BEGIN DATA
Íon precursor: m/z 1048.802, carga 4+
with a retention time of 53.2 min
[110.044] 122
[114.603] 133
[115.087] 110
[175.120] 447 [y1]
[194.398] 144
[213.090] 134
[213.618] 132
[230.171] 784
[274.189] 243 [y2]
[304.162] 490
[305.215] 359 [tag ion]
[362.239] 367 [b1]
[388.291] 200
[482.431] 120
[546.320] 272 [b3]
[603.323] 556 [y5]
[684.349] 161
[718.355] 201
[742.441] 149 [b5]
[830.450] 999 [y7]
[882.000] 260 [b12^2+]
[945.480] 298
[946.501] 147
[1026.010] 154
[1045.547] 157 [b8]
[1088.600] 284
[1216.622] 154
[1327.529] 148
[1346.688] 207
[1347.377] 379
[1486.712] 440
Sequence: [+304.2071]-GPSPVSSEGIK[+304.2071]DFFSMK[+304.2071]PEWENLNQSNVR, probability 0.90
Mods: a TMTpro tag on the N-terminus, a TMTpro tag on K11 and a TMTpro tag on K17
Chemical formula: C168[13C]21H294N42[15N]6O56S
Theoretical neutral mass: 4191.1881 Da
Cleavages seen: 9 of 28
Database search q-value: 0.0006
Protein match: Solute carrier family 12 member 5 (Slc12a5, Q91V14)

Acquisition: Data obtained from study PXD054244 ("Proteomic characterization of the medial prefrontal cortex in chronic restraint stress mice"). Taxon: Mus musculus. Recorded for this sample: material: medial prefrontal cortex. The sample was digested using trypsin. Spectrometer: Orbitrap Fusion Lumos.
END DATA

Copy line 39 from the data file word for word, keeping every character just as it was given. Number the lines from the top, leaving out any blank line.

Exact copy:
Database search q-value: 0.0006